Ventilation in the 2019 California Energy Code
It is not unusual for California to be first and unique. Just one year after the 1973 oil embargo exposed this country’s reliance on foreign oil, California was the first state to implement a ...
How do you use diagnostic equipment (such as blower doors, and pressure sensors) to measure air flows in high-rise apartment buildings? [continue reading]
The heat wave in Chicago last summer created a great deal of human discomfort and, by many estimates, caused over 500 deaths in three days. The overwhelming majority of these deaths occurred in buildings with indoor conditions that were reported as stifling. [continue reading]
All houses and apartments need an efficient way to exhaust stale, moist indoor air and introduce outdoor air. [continue reading]
Powered attic ventilators, already suspected of using more energy than they save, can also create excess moisture, structural problems, discomfort, and combustion safety problems for home occupants, according to a recent study. [continue reading]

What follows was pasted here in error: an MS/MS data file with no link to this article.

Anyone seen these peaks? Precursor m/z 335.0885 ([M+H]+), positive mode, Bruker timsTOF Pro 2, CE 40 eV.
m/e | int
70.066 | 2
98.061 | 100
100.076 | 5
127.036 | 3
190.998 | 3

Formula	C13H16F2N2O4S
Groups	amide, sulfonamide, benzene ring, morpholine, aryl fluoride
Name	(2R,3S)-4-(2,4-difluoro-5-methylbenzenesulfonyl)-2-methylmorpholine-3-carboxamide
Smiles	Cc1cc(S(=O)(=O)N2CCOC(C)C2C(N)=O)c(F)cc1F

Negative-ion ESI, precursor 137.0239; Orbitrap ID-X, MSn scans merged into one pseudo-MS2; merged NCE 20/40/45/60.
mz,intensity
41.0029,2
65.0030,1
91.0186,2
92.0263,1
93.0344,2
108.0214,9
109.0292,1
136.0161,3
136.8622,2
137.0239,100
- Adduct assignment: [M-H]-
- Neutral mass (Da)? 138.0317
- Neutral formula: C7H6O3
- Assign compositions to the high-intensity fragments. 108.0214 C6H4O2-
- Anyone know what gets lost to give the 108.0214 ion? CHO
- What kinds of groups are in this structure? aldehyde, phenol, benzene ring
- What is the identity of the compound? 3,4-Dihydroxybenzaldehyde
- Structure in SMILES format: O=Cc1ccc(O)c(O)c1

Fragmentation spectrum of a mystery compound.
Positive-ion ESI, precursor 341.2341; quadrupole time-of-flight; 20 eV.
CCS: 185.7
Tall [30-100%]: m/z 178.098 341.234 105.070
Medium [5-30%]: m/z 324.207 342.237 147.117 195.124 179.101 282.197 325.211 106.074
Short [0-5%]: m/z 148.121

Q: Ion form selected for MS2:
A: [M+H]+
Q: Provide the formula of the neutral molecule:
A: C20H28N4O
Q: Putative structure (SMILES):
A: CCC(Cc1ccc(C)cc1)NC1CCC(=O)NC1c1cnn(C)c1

Icicles and ice dams form at the eaves of some roofs in cold regions. Water that ponds behind ice dams may leak into the building since most steep roofs are configured to shed water, not hold back standing water. [continue reading]
While we in the energy conservation business have long been aware of the need for fresh air in a dwelling, we are just beginning to realize how vital it is to assess the quantity and quality of that air. [continue reading]
As part of its new low-income weatherization program for manufactured housing, the Bonneville Power Administration (BPA) is requiring mechanical ventilation in dwellings that receive other standard measures despite the fact that there's no mechanical venting requirement for retrofits of low-income, site-built housing. [continue reading]
Building codes in Washington state and Bonneville Power Administration's specifications for new residential construction require mechanical ventilation systems. [continue reading]
Thanks for your interest in contributing a blog to the Building Performance Journal (formerly Home Energy magazine). We’re ...
Energy efficiency is good for the economy, good for families, good for workers, and good for the environment.